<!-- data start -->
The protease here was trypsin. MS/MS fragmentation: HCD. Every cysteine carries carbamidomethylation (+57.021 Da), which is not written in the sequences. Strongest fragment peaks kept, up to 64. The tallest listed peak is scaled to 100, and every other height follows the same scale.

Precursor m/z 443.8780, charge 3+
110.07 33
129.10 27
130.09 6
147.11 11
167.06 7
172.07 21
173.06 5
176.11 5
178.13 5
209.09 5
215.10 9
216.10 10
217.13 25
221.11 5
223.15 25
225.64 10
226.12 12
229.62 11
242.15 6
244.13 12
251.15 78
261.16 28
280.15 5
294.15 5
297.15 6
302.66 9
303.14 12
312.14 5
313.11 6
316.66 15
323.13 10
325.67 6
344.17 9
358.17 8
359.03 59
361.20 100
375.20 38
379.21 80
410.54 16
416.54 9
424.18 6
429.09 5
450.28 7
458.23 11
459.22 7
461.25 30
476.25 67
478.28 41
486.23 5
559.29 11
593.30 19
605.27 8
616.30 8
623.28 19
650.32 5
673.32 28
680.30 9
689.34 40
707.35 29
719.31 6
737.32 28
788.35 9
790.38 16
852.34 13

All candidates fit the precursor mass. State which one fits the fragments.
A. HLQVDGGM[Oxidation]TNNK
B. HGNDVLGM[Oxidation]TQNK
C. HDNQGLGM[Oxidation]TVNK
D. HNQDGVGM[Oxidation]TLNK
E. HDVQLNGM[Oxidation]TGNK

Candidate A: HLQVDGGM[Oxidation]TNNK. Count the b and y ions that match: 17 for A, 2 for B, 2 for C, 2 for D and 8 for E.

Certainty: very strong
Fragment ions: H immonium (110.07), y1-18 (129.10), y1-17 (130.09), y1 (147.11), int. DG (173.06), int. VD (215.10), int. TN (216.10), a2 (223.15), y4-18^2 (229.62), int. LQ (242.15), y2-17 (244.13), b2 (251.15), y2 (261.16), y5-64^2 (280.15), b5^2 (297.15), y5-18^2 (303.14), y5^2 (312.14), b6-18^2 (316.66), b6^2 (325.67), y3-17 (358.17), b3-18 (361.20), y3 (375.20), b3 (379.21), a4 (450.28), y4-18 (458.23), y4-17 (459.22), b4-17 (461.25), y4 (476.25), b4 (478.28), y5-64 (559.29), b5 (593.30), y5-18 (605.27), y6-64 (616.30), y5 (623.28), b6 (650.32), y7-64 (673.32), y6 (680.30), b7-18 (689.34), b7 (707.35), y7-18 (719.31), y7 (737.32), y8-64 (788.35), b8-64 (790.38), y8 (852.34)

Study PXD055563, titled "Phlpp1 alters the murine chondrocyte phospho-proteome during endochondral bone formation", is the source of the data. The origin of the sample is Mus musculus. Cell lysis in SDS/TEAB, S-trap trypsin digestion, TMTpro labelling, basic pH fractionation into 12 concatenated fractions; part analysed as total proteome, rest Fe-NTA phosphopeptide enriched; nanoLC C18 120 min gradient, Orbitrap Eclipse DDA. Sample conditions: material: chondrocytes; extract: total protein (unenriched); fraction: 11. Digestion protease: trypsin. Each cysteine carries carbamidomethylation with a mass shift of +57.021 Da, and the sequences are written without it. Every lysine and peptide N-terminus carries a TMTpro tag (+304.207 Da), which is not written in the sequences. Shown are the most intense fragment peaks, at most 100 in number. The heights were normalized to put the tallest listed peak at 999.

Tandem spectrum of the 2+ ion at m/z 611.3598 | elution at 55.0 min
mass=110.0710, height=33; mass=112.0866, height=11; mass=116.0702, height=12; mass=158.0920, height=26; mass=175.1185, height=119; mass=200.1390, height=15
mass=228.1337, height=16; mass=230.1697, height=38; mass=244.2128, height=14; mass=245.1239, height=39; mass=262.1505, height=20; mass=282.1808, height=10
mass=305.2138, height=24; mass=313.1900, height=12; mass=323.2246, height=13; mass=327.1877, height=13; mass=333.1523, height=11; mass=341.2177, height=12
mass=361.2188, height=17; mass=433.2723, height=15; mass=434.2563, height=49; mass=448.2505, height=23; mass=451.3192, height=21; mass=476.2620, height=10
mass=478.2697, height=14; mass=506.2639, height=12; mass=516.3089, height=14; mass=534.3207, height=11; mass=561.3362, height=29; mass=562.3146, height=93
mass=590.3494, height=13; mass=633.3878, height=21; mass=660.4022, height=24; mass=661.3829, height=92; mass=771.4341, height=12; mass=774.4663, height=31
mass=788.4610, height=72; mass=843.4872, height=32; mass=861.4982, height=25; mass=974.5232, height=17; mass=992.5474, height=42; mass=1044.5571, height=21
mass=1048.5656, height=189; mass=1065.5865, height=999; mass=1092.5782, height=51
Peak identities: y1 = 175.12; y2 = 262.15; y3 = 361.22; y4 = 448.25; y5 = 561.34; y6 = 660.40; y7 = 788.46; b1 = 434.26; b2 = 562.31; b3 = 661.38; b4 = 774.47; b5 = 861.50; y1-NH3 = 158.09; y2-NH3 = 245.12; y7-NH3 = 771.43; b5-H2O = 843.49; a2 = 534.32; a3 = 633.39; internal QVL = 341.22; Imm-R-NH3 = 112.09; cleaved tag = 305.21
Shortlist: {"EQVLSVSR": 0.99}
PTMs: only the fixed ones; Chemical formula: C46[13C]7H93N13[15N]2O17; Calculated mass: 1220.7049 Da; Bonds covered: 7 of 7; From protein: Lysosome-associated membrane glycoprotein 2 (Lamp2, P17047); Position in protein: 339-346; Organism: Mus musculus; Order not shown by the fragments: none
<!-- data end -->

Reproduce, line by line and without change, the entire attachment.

The protease here was trypsin. MS/MS fragmentation: HCD. Every cysteine carries carbamidomethylation (+57.021 Da), which is not written in the sequences. Strongest fragment peaks kept, up to 64. The tallest listed peak is scaled to 100, and every other height follows the same scale.

Precursor m/z 443.8780, charge 3+
110.07 33
129.10 27
130.09 6
147.11 11
167.06 7
172.07 21
173.06 5
176.11 5
178.13 5
209.09 5
215.10 9
216.10 10
217.13 25
221.11 5
223.15 25
225.64 10
226.12 12
229.62 11
242.15 6
244.13 12
251.15 78
261.16 28
280.15 5
294.15 5
297.15 6
302.66 9
303.14 12
312.14 5
313.11 6
316.66 15
323.13 10
325.67 6
344.17 9
358.17 8
359.03 59
361.20 100
375.20 38
379.21 80
410.54 16
416.54 9
424.18 6
429.09 5
450.28 7
458.23 11
459.22 7
461.25 30
476.25 67
478.28 41
486.23 5
559.29 11
593.30 19
605.27 8
616.30 8
623.28 19
650.32 5
673.32 28
680.30 9
689.34 40
707.35 29
719.31 6
737.32 28
788.35 9
790.38 16
852.34 13

All candidates fit the precursor mass. State which one fits the fragments.
A. HLQVDGGM[Oxidation]TNNK
B. HGNDVLGM[Oxidation]TQNK
C. HDNQGLGM[Oxidation]TVNK
D. HNQDGVGM[Oxidation]TLNK
E. HDVQLNGM[Oxidation]TGNK

Candidate A: HLQVDGGM[Oxidation]TNNK. Count the b and y ions that match: 17 for A, 2 for B, 2 for C, 2 for D and 8 for E.

Certainty: very strong
Fragment ions: H immonium (110.07), y1-18 (129.10), y1-17 (130.09), y1 (147.11), int. DG (173.06), int. VD (215.10), int. TN (216.10), a2 (223.15), y4-18^2 (229.62), int. LQ (242.15), y2-17 (244.13), b2 (251.15), y2 (261.16), y5-64^2 (280.15), b5^2 (297.15), y5-18^2 (303.14), y5^2 (312.14), b6-18^2 (316.66), b6^2 (325.67), y3-17 (358.17), b3-18 (361.20), y3 (375.20), b3 (379.21), a4 (450.28), y4-18 (458.23), y4-17 (459.22), b4-17 (461.25), y4 (476.25), b4 (478.28), y5-64 (559.29), b5 (593.30), y5-18 (605.27), y6-64 (616.30), y5 (623.28), b6 (650.32), y7-64 (673.32), y6 (680.30), b7-18 (689.34), b7 (707.35), y7-18 (719.31), y7 (737.32), y8-64 (788.35), b8-64 (790.38), y8 (852.34)

Study PXD055563, titled "Phlpp1 alters the murine chondrocyte phospho-proteome during endochondral bone formation", is the source of the data. The origin of the sample is Mus musculus. Cell lysis in SDS/TEAB, S-trap trypsin digestion, TMTpro labelling, basic pH fractionation into 12 concatenated fractions; part analysed as total proteome, rest Fe-NTA phosphopeptide enriched; nanoLC C18 120 min gradient, Orbitrap Eclipse DDA. Sample conditions: material: chondrocytes; extract: total protein (unenriched); fraction: 11. Digestion protease: trypsin. Each cysteine carries carbamidomethylation with a mass shift of +57.021 Da, and the sequences are written without it. Every lysine and peptide N-terminus carries a TMTpro tag (+304.207 Da), which is not written in the sequences. Shown are the most intense fragment peaks, at most 100 in number. The heights were normalized to put the tallest listed peak at 999.

Tandem spectrum of the 2+ ion at m/z 611.3598 | elution at 55.0 min
mass=110.0710, height=33; mass=112.0866, height=11; mass=116.0702, height=12; mass=158.0920, height=26; mass=175.1185, height=119; mass=200.1390, height=15
mass=228.1337, height=16; mass=230.1697, height=38; mass=244.2128, height=14; mass=245.1239, height=39; mass=262.1505, height=20; mass=282.1808, height=10
mass=305.2138, height=24; mass=313.1900, height=12; mass=323.2246, height=13; mass=327.1877, height=13; mass=333.1523, height=11; mass=341.2177, height=12
mass=361.2188, height=17; mass=433.2723, height=15; mass=434.2563, height=49; mass=448.2505, height=23; mass=451.3192, height=21; mass=476.2620, height=10
mass=478.2697, height=14; mass=506.2639, height=12; mass=516.3089, height=14; mass=534.3207, height=11; mass=561.3362, height=29; mass=562.3146, height=93
mass=590.3494, height=13; mass=633.3878, height=21; mass=660.4022, height=24; mass=661.3829, height=92; mass=771.4341, height=12; mass=774.4663, height=31
mass=788.4610, height=72; mass=843.4872, height=32; mass=861.4982, height=25; mass=974.5232, height=17; mass=992.5474, height=42; mass=1044.5571, height=21
mass=1048.5656, height=189; mass=1065.5865, height=999; mass=1092.5782, height=51
Peak identities: y1 = 175.12; y2 = 262.15; y3 = 361.22; y4 = 448.25; y5 = 561.34; y6 = 660.40; y7 = 788.46; b1 = 434.26; b2 = 562.31; b3 = 661.38; b4 = 774.47; b5 = 861.50; y1-NH3 = 158.09; y2-NH3 = 245.12; y7-NH3 = 771.43; b5-H2O = 843.49; a2 = 534.32; a3 = 633.39; internal QVL = 341.22; Imm-R-NH3 = 112.09; cleaved tag = 305.21
Shortlist: {"EQVLSVSR": 0.99}
PTMs: only the fixed ones; Chemical formula: C46[13C]7H93N13[15N]2O17; Calculated mass: 1220.7049 Da; Bonds covered: 7 of 7; From protein: Lysosome-associated membrane glycoprotein 2 (Lamp2, P17047); Position in protein: 339-346; Organism: Mus musculus; Order not shown by the fragments: none